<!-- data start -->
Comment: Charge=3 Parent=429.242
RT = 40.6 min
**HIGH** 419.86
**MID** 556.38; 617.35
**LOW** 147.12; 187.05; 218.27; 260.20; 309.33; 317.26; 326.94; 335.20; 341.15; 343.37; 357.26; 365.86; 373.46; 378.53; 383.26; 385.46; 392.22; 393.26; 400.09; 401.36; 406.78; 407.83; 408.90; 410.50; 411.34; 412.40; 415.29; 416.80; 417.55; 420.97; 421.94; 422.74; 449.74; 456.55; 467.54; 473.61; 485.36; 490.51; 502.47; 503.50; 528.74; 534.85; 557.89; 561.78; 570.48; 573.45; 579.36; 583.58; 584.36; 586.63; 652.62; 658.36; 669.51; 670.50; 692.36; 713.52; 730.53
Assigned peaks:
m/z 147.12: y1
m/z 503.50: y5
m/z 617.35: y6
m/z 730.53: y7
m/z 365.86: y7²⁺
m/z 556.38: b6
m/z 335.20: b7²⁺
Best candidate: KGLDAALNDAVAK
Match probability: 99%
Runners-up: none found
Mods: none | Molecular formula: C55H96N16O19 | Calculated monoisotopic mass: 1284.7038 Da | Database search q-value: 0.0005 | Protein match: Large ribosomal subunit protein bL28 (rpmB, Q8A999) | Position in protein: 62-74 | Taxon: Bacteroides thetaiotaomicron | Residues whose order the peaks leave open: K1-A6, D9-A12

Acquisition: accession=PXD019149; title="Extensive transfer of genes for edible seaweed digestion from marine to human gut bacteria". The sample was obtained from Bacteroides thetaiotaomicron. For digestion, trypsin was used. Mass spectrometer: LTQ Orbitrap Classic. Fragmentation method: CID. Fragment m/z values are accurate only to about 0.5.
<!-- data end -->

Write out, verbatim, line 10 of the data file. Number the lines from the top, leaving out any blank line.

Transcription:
m/z 730.53: y7